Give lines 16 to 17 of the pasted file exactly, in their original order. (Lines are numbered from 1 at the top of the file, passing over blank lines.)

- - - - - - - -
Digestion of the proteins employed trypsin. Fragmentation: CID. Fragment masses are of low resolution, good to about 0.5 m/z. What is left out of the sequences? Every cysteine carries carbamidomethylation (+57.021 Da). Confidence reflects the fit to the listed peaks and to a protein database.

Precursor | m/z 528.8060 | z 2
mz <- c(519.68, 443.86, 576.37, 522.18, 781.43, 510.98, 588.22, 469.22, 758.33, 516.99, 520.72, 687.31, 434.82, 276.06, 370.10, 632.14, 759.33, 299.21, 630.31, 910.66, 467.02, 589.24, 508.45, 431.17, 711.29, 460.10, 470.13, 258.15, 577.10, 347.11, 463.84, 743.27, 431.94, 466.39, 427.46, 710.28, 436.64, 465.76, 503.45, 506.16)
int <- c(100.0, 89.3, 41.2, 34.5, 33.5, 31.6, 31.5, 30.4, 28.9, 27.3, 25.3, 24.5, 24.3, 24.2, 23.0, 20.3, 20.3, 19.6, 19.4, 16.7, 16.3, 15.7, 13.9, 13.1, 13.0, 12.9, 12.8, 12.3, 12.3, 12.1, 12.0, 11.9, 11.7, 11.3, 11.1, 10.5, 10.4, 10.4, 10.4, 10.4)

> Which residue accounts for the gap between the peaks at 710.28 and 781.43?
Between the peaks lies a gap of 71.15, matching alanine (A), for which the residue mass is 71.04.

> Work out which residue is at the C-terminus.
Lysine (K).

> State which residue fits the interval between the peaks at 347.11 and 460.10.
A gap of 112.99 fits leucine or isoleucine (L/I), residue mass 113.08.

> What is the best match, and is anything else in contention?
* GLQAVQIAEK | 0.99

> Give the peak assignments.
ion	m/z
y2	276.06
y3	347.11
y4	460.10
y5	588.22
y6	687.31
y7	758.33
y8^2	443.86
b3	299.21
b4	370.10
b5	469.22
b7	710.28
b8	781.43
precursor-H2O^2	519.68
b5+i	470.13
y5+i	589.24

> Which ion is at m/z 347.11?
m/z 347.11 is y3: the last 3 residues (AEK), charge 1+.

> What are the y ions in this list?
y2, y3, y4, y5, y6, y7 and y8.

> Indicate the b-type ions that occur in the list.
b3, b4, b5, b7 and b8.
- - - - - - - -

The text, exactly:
y3	347.11
y4	460.10